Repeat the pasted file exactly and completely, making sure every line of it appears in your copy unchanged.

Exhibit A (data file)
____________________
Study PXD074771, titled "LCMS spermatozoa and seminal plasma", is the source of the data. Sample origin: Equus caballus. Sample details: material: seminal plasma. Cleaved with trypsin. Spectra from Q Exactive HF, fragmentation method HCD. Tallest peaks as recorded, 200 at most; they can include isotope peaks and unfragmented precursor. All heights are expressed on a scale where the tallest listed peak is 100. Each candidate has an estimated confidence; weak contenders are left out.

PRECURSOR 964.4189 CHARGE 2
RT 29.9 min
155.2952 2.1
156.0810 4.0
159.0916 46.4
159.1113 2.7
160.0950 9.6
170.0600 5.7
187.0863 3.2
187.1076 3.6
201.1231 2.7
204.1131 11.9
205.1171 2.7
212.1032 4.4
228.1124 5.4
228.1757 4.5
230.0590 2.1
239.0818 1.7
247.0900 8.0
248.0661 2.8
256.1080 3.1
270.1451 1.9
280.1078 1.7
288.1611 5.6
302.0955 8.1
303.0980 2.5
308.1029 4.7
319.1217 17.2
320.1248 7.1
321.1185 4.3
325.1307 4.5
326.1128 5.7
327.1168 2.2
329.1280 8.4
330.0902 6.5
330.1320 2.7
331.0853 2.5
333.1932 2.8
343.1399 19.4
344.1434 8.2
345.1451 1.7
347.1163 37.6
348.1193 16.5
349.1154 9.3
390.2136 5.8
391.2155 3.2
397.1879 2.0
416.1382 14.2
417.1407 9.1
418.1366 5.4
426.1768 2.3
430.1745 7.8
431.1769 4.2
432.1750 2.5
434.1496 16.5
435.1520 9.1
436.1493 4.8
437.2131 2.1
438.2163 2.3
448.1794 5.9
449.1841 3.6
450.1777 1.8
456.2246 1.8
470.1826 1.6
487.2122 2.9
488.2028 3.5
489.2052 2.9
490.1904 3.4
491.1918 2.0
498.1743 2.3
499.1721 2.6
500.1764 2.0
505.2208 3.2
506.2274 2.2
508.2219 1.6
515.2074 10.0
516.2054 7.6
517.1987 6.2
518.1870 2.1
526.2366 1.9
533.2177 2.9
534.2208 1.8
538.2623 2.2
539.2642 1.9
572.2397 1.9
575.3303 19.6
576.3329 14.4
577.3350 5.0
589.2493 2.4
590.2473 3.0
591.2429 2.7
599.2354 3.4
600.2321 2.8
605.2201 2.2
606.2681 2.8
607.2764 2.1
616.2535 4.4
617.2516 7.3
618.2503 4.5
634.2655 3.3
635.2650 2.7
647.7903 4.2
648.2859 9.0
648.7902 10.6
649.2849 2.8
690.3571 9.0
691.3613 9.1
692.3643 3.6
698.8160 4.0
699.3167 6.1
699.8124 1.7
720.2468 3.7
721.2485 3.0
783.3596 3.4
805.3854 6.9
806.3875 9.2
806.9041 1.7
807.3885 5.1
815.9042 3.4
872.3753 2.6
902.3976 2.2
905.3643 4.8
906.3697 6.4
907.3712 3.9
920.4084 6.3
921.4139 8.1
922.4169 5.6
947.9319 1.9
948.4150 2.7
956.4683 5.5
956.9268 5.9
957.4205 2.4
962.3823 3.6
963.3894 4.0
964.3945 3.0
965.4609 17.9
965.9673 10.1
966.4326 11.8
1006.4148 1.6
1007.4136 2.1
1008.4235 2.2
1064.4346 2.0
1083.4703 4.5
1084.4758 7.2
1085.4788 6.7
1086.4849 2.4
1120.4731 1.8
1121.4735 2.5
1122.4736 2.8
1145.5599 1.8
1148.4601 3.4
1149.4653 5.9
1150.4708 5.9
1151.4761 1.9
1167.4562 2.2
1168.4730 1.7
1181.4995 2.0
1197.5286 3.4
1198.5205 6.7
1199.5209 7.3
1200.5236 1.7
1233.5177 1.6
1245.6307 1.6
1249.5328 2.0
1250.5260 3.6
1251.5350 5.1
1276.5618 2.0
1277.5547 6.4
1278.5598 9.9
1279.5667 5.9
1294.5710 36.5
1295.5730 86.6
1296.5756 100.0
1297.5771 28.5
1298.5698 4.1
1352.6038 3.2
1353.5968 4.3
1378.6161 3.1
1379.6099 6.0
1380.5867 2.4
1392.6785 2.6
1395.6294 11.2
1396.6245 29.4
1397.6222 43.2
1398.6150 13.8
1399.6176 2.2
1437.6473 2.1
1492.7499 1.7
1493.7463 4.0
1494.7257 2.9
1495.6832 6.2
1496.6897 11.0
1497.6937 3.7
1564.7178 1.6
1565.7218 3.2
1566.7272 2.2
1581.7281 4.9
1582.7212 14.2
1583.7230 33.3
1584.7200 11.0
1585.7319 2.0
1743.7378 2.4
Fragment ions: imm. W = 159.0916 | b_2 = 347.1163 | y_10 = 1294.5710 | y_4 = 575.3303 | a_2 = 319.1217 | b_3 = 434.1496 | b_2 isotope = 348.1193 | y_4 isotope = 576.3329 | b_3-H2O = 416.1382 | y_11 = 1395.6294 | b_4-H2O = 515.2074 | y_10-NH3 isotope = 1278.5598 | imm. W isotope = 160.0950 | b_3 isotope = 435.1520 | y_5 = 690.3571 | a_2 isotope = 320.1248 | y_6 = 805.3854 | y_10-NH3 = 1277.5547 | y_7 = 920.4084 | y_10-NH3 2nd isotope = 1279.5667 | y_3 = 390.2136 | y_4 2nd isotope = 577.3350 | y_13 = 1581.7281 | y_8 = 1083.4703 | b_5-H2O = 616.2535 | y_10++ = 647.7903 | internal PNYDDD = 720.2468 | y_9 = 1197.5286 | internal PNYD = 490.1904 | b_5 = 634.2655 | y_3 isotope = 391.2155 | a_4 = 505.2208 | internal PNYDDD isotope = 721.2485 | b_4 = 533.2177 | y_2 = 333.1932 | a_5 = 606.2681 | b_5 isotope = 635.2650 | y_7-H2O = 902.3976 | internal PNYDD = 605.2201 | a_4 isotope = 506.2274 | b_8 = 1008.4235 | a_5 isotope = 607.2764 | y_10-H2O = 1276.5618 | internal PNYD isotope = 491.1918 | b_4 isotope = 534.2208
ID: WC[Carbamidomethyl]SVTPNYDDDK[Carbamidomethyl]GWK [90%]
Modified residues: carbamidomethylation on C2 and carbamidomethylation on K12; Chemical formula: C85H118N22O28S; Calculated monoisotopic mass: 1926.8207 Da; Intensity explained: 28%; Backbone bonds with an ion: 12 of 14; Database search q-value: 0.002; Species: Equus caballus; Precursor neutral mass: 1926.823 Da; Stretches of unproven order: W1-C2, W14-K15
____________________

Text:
Study PXD074771, titled "LCMS spermatozoa and seminal plasma", is the source of the data. Sample origin: Equus caballus. Sample details: material: seminal plasma. Cleaved with trypsin. Spectra from Q Exactive HF, fragmentation method HCD. Tallest peaks as recorded, 200 at most; they can include isotope peaks and unfragmented precursor. All heights are expressed on a scale where the tallest listed peak is 100. Each candidate has an estimated confidence; weak contenders are left out.

PRECURSOR 964.4189 CHARGE 2
RT 29.9 min
155.2952 2.1
156.0810 4.0
159.0916 46.4
159.1113 2.7
160.0950 9.6
170.0600 5.7
187.0863 3.2
187.1076 3.6
201.1231 2.7
204.1131 11.9
205.1171 2.7
212.1032 4.4
228.1124 5.4
228.1757 4.5
230.0590 2.1
239.0818 1.7
247.0900 8.0
248.0661 2.8
256.1080 3.1
270.1451 1.9
280.1078 1.7
288.1611 5.6
302.0955 8.1
303.0980 2.5
308.1029 4.7
319.1217 17.2
320.1248 7.1
321.1185 4.3
325.1307 4.5
326.1128 5.7
327.1168 2.2
329.1280 8.4
330.0902 6.5
330.1320 2.7
331.0853 2.5
333.1932 2.8
343.1399 19.4
344.1434 8.2
345.1451 1.7
347.1163 37.6
348.1193 16.5
349.1154 9.3
390.2136 5.8
391.2155 3.2
397.1879 2.0
416.1382 14.2
417.1407 9.1
418.1366 5.4
426.1768 2.3
430.1745 7.8
431.1769 4.2
432.1750 2.5
434.1496 16.5
435.1520 9.1
436.1493 4.8
437.2131 2.1
438.2163 2.3
448.1794 5.9
449.1841 3.6
450.1777 1.8
456.2246 1.8
470.1826 1.6
487.2122 2.9
488.2028 3.5
489.2052 2.9
490.1904 3.4
491.1918 2.0
498.1743 2.3
499.1721 2.6
500.1764 2.0
505.2208 3.2
506.2274 2.2
508.2219 1.6
515.2074 10.0
516.2054 7.6
517.1987 6.2
518.1870 2.1
526.2366 1.9
533.2177 2.9
534.2208 1.8
538.2623 2.2
539.2642 1.9
572.2397 1.9
575.3303 19.6
576.3329 14.4
577.3350 5.0
589.2493 2.4
590.2473 3.0
591.2429 2.7
599.2354 3.4
600.2321 2.8
605.2201 2.2
606.2681 2.8
607.2764 2.1
616.2535 4.4
617.2516 7.3
618.2503 4.5
634.2655 3.3
635.2650 2.7
647.7903 4.2
648.2859 9.0
648.7902 10.6
649.2849 2.8
690.3571 9.0
691.3613 9.1
692.3643 3.6
698.8160 4.0
699.3167 6.1
699.8124 1.7
720.2468 3.7
721.2485 3.0
783.3596 3.4
805.3854 6.9
806.3875 9.2
806.9041 1.7
807.3885 5.1
815.9042 3.4
872.3753 2.6
902.3976 2.2
905.3643 4.8
906.3697 6.4
907.3712 3.9
920.4084 6.3
921.4139 8.1
922.4169 5.6
947.9319 1.9
948.4150 2.7
956.4683 5.5
956.9268 5.9
957.4205 2.4
962.3823 3.6
963.3894 4.0
964.3945 3.0
965.4609 17.9
965.9673 10.1
966.4326 11.8
1006.4148 1.6
1007.4136 2.1
1008.4235 2.2
1064.4346 2.0
1083.4703 4.5
1084.4758 7.2
1085.4788 6.7
1086.4849 2.4
1120.4731 1.8
1121.4735 2.5
1122.4736 2.8
1145.5599 1.8
1148.4601 3.4
1149.4653 5.9
1150.4708 5.9
1151.4761 1.9
1167.4562 2.2
1168.4730 1.7
1181.4995 2.0
1197.5286 3.4
1198.5205 6.7
1199.5209 7.3
1200.5236 1.7
1233.5177 1.6
1245.6307 1.6
1249.5328 2.0
1250.5260 3.6
1251.5350 5.1
1276.5618 2.0
1277.5547 6.4
1278.5598 9.9
1279.5667 5.9
1294.5710 36.5
1295.5730 86.6
1296.5756 100.0
1297.5771 28.5
1298.5698 4.1
1352.6038 3.2
1353.5968 4.3
1378.6161 3.1
1379.6099 6.0
1380.5867 2.4
1392.6785 2.6
1395.6294 11.2
1396.6245 29.4
1397.6222 43.2
1398.6150 13.8
1399.6176 2.2
1437.6473 2.1
1492.7499 1.7
1493.7463 4.0
1494.7257 2.9
1495.6832 6.2
1496.6897 11.0
1497.6937 3.7
1564.7178 1.6
1565.7218 3.2
1566.7272 2.2
1581.7281 4.9
1582.7212 14.2
1583.7230 33.3
1584.7200 11.0
1585.7319 2.0
1743.7378 2.4
Fragment ions: imm. W = 159.0916 | b_2 = 347.1163 | y_10 = 1294.5710 | y_4 = 575.3303 | a_2 = 319.1217 | b_3 = 434.1496 | b_2 isotope = 348.1193 | y_4 isotope = 576.3329 | b_3-H2O = 416.1382 | y_11 = 1395.6294 | b_4-H2O = 515.2074 | y_10-NH3 isotope = 1278.5598 | imm. W isotope = 160.0950 | b_3 isotope = 435.1520 | y_5 = 690.3571 | a_2 isotope = 320.1248 | y_6 = 805.3854 | y_10-NH3 = 1277.5547 | y_7 = 920.4084 | y_10-NH3 2nd isotope = 1279.5667 | y_3 = 390.2136 | y_4 2nd isotope = 577.3350 | y_13 = 1581.7281 | y_8 = 1083.4703 | b_5-H2O = 616.2535 | y_10++ = 647.7903 | internal PNYDDD = 720.2468 | y_9 = 1197.5286 | internal PNYD = 490.1904 | b_5 = 634.2655 | y_3 isotope = 391.2155 | a_4 = 505.2208 | internal PNYDDD isotope = 721.2485 | b_4 = 533.2177 | y_2 = 333.1932 | a_5 = 606.2681 | b_5 isotope = 635.2650 | y_7-H2O = 902.3976 | internal PNYDD = 605.2201 | a_4 isotope = 506.2274 | b_8 = 1008.4235 | a_5 isotope = 607.2764 | y_10-H2O = 1276.5618 | internal PNYD isotope = 491.1918 | b_4 isotope = 534.2208
ID: WC[Carbamidomethyl]SVTPNYDDDK[Carbamidomethyl]GWK [90%]
Modified residues: carbamidomethylation on C2 and carbamidomethylation on K12; Chemical formula: C85H118N22O28S; Calculated monoisotopic mass: 1926.8207 Da; Intensity explained: 28%; Backbone bonds with an ion: 12 of 14; Database search q-value: 0.002; Species: Equus caballus; Precursor neutral mass: 1926.823 Da; Stretches of unproven order: W1-C2, W14-K15